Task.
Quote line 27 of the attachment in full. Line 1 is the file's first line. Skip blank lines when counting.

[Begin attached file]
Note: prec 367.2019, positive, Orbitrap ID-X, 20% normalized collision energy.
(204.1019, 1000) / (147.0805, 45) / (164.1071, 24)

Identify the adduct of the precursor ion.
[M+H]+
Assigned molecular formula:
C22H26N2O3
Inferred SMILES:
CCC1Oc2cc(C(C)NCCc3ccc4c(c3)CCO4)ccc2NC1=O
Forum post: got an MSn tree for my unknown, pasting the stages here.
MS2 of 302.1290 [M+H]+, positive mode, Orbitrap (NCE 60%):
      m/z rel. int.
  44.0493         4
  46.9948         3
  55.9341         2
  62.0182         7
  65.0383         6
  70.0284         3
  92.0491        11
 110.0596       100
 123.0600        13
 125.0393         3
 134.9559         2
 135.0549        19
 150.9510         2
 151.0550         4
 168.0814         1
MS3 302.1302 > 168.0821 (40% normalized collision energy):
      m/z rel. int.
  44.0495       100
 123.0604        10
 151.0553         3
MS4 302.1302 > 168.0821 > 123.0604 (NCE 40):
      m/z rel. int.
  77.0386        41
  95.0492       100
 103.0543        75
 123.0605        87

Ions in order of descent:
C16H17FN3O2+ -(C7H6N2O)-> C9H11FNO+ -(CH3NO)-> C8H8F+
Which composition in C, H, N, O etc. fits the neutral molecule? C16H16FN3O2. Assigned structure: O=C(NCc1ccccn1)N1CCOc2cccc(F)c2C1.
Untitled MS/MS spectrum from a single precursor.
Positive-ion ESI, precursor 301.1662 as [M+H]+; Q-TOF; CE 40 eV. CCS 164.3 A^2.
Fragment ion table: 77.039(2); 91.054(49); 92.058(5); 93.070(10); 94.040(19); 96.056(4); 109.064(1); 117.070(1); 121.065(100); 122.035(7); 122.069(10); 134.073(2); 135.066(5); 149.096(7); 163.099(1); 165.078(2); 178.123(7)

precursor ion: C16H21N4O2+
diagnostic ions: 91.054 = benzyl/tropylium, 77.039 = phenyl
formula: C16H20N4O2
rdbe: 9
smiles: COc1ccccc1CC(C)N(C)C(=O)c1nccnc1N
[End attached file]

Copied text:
MS3 302.1302 > 168.0821 (40% normalized collision energy):